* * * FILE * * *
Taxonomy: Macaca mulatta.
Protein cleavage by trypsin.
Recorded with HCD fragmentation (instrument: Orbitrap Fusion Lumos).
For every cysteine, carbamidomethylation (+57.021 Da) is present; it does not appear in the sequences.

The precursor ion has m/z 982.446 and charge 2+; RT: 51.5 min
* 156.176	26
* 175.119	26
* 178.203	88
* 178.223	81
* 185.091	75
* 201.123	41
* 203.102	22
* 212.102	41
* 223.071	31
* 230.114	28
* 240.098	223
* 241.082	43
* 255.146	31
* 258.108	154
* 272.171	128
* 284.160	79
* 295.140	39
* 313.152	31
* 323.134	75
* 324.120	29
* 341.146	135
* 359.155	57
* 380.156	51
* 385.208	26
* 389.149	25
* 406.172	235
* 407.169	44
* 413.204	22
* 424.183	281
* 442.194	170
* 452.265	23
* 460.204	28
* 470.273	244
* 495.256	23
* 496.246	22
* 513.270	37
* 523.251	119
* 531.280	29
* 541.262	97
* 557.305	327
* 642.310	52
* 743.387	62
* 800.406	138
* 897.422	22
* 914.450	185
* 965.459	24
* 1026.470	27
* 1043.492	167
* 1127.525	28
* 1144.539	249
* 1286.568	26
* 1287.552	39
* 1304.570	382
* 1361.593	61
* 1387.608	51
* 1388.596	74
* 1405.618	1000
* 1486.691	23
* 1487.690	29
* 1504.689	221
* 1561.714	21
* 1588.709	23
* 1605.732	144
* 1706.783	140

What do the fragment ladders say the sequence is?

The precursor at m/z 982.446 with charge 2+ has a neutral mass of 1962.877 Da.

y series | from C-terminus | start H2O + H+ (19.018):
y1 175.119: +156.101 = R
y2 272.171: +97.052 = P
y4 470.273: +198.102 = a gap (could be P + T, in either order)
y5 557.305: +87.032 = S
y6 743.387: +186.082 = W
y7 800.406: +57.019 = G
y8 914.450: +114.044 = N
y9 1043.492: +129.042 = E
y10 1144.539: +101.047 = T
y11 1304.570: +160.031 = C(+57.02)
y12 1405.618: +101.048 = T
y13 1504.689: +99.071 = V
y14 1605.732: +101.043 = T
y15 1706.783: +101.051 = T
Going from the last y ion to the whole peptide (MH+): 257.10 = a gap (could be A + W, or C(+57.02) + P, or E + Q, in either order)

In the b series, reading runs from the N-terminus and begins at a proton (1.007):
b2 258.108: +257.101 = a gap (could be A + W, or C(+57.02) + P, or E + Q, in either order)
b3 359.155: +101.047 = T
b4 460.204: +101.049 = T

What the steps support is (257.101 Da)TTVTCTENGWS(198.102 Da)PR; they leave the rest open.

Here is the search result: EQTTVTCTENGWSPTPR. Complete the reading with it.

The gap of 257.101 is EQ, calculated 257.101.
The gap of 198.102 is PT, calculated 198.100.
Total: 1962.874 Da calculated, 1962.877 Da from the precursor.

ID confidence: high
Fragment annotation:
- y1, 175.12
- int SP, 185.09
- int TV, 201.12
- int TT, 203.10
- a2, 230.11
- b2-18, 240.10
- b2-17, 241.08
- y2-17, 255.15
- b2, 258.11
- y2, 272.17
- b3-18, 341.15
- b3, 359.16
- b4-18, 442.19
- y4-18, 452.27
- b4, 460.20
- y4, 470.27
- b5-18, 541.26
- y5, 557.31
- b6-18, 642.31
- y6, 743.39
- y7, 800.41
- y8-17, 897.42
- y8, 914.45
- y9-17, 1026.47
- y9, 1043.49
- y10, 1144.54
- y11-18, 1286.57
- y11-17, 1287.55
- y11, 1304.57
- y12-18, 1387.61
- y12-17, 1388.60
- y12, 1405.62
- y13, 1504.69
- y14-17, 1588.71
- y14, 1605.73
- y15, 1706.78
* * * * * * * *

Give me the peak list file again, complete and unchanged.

Taxonomy: Macaca mulatta.
Protein cleavage by trypsin.
Recorded with HCD fragmentation (instrument: Orbitrap Fusion Lumos).
For every cysteine, carbamidomethylation (+57.021 Da) is present; it does not appear in the sequences.

The precursor ion has m/z 982.446 and charge 2+; RT: 51.5 min
* 156.176	26
* 175.119	26
* 178.203	88
* 178.223	81
* 185.091	75
* 201.123	41
* 203.102	22
* 212.102	41
* 223.071	31
* 230.114	28
* 240.098	223
* 241.082	43
* 255.146	31
* 258.108	154
* 272.171	128
* 284.160	79
* 295.140	39
* 313.152	31
* 323.134	75
* 324.120	29
* 341.146	135
* 359.155	57
* 380.156	51
* 385.208	26
* 389.149	25
* 406.172	235
* 407.169	44
* 413.204	22
* 424.183	281
* 442.194	170
* 452.265	23
* 460.204	28
* 470.273	244
* 495.256	23
* 496.246	22
* 513.270	37
* 523.251	119
* 531.280	29
* 541.262	97
* 557.305	327
* 642.310	52
* 743.387	62
* 800.406	138
* 897.422	22
* 914.450	185
* 965.459	24
* 1026.470	27
* 1043.492	167
* 1127.525	28
* 1144.539	249
* 1286.568	26
* 1287.552	39
* 1304.570	382
* 1361.593	61
* 1387.608	51
* 1388.596	74
* 1405.618	1000
* 1486.691	23
* 1487.690	29
* 1504.689	221
* 1561.714	21
* 1588.709	23
* 1605.732	144
* 1706.783	140

What do the fragment ladders say the sequence is?

The precursor at m/z 982.446 with charge 2+ has a neutral mass of 1962.877 Da.

y series | from C-terminus | start H2O + H+ (19.018):
y1 175.119: +156.101 = R
y2 272.171: +97.052 = P
y4 470.273: +198.102 = a gap (could be P + T, in either order)
y5 557.305: +87.032 = S
y6 743.387: +186.082 = W
y7 800.406: +57.019 = G
y8 914.450: +114.044 = N
y9 1043.492: +129.042 = E
y10 1144.539: +101.047 = T
y11 1304.570: +160.031 = C(+57.02)
y12 1405.618: +101.048 = T
y13 1504.689: +99.071 = V
y14 1605.732: +101.043 = T
y15 1706.783: +101.051 = T
Going from the last y ion to the whole peptide (MH+): 257.10 = a gap (could be A + W, or C(+57.02) + P, or E + Q, in either order)

In the b series, reading runs from the N-terminus and begins at a proton (1.007):
b2 258.108: +257.101 = a gap (could be A + W, or C(+57.02) + P, or E + Q, in either order)
b3 359.155: +101.047 = T
b4 460.204: +101.049 = T

What the steps support is (257.101 Da)TTVTCTENGWS(198.102 Da)PR; they leave the rest open.

Here is the search result: EQTTVTCTENGWSPTPR. Complete the reading with it.

The gap of 257.101 is EQ, calculated 257.101.
The gap of 198.102 is PT, calculated 198.100.
Total: 1962.874 Da calculated, 1962.877 Da from the precursor.

ID confidence: high
Fragment annotation:
- y1, 175.12
- int SP, 185.09
- int TV, 201.12
- int TT, 203.10
- a2, 230.11
- b2-18, 240.10
- b2-17, 241.08
- y2-17, 255.15
- b2, 258.11
- y2, 272.17
- b3-18, 341.15
- b3, 359.16
- b4-18, 442.19
- y4-18, 452.27
- b4, 460.20
- y4, 470.27
- b5-18, 541.26
- y5, 557.31
- b6-18, 642.31
- y6, 743.39
- y7, 800.41
- y8-17, 897.42
- y8, 914.45
- y9-17, 1026.47
- y9, 1043.49
- y10, 1144.54
- y11-18, 1286.57
- y11-17, 1287.55
- y11, 1304.57
- y12-18, 1387.61
- y12-17, 1388.60
- y12, 1405.62
- y13, 1504.69
- y14-17, 1588.71
- y14, 1605.73
- y15, 1706.78